Why You Should Use Prescription Toothpaste

It Costs An Arm and A Leg, But Your Dentist Will Be Happy!

 

I just finished the second part of my root canal and am feeling intense pain in my wallet.  Just to jog your memory in case you missed my last rant, I had a root canal on one of my molars and a temporary seal was applied.

After a few weeks I had a post put in to stabilize that area and now I am good to go until next year when my dental benefits start again. I usually need another root canal, or have an old decayed crown yanked out and a new one put in its place.

One thing that changed this year was that my dentist started me on prescription toothpaste with fluoride.  I thought it would be a lot better than swishing around the liquid fluoride that you get at the end of every cleaning that you feel like you want to spit out from the moment it hits your mouth.

You produce less saliva in menopause and the resulting dry mouth can lead to more cavities. Bone loss also increases your risk for cavities. In some cases, your roots can be showing and your teeth look a lot longer. All of these things make prescription toothpaste a no-brainer.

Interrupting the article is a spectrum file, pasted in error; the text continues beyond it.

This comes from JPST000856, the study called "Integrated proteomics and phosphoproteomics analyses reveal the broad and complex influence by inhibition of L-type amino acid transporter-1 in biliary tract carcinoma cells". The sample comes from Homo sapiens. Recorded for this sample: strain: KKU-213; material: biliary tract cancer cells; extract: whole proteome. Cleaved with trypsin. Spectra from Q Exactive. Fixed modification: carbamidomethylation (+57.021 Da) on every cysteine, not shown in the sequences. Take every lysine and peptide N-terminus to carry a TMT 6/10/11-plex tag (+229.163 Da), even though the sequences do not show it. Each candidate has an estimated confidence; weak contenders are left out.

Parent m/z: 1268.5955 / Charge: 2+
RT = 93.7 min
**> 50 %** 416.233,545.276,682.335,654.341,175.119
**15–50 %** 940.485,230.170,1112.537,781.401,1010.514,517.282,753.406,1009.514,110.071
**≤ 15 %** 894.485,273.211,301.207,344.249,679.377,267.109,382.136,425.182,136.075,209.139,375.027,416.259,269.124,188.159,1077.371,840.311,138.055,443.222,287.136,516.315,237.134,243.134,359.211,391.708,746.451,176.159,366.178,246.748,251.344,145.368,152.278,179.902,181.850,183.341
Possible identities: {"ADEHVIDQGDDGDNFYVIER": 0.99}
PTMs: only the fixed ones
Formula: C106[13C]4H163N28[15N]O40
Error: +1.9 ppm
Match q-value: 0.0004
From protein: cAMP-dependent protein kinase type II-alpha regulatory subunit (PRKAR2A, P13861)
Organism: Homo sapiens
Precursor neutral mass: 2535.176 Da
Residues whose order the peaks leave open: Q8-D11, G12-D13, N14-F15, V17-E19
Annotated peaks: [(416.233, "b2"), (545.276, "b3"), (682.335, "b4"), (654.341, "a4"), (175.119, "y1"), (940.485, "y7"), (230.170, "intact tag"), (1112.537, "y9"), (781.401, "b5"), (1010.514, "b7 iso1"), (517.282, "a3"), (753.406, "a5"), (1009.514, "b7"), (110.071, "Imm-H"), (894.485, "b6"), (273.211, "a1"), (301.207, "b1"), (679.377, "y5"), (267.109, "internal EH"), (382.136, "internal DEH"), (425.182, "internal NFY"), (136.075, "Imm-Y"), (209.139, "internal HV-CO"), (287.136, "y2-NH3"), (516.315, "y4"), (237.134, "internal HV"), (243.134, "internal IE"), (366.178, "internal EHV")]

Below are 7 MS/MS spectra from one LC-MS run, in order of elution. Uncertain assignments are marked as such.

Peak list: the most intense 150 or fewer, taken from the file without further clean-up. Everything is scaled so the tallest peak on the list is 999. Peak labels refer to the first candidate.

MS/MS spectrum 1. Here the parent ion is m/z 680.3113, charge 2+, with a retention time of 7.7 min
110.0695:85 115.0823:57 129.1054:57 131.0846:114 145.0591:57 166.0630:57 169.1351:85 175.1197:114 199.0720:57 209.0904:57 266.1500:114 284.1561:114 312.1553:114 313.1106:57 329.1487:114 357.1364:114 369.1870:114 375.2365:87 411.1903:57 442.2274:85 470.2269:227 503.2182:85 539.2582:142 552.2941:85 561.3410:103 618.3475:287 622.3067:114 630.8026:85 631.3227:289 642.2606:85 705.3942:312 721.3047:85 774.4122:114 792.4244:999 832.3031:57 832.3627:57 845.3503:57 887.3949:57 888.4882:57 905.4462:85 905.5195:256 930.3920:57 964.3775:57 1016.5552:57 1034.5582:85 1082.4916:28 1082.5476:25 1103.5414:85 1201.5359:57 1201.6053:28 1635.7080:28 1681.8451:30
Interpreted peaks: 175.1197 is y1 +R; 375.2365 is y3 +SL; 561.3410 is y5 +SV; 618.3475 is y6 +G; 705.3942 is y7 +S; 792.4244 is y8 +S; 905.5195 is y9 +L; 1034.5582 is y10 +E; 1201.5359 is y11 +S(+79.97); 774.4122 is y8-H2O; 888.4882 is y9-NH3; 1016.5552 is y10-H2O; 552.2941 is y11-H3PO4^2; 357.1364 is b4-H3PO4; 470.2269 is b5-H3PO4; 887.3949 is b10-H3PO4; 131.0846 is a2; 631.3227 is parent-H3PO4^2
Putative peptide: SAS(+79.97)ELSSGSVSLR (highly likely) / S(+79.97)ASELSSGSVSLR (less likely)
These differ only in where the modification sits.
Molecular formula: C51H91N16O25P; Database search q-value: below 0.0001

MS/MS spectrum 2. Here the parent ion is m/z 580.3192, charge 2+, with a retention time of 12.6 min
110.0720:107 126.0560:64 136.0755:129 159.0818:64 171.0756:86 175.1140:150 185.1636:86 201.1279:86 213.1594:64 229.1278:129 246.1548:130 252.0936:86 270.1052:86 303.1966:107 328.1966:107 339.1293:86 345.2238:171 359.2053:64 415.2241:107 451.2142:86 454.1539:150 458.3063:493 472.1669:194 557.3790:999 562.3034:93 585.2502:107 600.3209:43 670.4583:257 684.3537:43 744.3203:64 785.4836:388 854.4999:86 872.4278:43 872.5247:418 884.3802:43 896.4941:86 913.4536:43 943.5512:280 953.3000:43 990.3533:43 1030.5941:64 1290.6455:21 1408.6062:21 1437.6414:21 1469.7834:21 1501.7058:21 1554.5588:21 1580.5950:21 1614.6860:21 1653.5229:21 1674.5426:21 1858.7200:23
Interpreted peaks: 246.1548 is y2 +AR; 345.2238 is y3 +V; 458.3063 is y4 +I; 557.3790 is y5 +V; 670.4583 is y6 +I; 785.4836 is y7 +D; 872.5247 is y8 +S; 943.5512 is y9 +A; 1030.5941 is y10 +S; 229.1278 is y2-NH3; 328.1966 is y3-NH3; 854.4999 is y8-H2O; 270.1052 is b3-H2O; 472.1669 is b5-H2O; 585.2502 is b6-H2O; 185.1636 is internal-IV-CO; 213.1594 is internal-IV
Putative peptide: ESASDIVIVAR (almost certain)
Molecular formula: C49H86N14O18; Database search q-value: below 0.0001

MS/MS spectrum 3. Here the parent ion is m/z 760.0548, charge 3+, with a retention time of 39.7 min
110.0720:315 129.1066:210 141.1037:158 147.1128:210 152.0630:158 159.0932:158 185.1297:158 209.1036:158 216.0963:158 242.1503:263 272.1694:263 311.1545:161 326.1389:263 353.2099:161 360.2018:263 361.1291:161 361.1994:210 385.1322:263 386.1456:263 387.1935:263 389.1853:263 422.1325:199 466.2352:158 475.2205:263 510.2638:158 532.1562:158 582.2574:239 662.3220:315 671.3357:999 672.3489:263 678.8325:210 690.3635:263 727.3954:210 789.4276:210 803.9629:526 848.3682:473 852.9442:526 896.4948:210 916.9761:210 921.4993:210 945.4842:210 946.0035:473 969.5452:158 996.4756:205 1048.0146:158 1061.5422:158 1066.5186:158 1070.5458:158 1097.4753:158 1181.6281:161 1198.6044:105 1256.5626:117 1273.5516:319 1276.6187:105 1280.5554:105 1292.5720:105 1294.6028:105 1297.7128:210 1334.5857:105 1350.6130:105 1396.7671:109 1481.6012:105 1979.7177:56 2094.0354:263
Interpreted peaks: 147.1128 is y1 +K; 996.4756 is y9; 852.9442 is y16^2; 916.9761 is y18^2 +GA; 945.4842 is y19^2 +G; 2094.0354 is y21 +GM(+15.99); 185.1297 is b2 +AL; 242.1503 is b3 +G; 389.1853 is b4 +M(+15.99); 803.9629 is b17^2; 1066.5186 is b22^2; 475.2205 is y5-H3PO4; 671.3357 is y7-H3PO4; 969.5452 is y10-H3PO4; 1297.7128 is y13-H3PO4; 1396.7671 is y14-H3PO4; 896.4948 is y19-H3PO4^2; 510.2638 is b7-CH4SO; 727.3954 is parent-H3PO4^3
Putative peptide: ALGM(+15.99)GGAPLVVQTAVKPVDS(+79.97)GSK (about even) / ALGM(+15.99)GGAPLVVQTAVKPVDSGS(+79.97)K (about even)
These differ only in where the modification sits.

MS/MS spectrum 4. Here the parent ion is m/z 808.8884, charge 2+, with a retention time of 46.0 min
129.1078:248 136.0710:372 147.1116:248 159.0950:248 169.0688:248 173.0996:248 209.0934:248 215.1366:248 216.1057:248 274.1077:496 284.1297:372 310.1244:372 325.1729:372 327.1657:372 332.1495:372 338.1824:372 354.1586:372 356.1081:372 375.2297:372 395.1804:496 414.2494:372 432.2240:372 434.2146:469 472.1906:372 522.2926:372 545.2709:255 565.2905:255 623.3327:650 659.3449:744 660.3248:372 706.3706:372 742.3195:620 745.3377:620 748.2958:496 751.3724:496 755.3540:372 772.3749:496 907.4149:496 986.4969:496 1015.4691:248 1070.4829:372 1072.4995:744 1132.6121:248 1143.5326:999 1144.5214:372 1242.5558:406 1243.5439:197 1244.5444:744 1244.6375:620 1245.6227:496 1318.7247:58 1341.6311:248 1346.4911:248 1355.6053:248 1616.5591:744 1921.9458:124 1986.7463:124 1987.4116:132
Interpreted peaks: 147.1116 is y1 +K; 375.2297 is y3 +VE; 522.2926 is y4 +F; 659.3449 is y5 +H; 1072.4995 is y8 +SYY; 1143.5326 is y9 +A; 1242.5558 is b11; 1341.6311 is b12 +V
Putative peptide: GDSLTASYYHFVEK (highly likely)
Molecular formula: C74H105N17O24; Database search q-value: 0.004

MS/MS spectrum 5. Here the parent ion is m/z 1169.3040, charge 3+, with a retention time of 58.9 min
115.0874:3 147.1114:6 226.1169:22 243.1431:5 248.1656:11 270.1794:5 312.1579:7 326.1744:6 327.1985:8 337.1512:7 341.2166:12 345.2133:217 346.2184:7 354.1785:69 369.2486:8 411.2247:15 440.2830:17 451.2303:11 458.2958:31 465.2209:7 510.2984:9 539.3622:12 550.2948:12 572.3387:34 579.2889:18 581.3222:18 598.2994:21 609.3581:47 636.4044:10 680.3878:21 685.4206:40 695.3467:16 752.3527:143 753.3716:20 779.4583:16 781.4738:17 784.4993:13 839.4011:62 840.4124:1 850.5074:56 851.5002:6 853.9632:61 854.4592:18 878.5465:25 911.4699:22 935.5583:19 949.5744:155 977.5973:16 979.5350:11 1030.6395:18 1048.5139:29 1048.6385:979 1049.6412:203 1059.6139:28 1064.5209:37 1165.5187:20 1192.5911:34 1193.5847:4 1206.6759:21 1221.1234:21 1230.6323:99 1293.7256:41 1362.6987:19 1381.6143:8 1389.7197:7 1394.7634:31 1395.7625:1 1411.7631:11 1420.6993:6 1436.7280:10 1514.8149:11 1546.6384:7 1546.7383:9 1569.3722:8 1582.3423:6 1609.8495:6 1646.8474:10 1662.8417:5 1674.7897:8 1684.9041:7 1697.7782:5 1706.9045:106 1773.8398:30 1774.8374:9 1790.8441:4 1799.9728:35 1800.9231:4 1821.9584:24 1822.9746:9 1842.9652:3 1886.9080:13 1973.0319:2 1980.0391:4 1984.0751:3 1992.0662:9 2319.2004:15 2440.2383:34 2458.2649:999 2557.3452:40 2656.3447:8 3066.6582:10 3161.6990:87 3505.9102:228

Prescription fluoride toothpaste is absorbed into the roots and enamel and makes your teeth stronger. When your brush your teeth, use your regular toothpaste, but switch to the prescription toothpaste when you brush before bedtime.

You’ve probably heard that most dentists say to brush for at least two minutes and preferably three if you can stand it.  You only need a thin line of toothpaste and it’s better if you use an electric toothbrush. I stand in front of the clock and hum the happy birthday song.  It seems like an eternity waiting for two minutes to go by, but when the time is up, I make a mad dash for the bathroom to rinse it all out.

According to the American Dental Association, you should change the head of your toothbrush every three to four months, and sooner if the bristles are frayed. Don’t forget to floss because toothpaste doesn’t always clean those hard-to-get-to places.

Check with your insurance plan to see if this is a covered benefit. Mine would not pay, and I ended up spending $25 for a four-ounce tube. It sucks that you have to pay that much, and you would rather spend the money on yourself, but think of it as an investment in your dental future.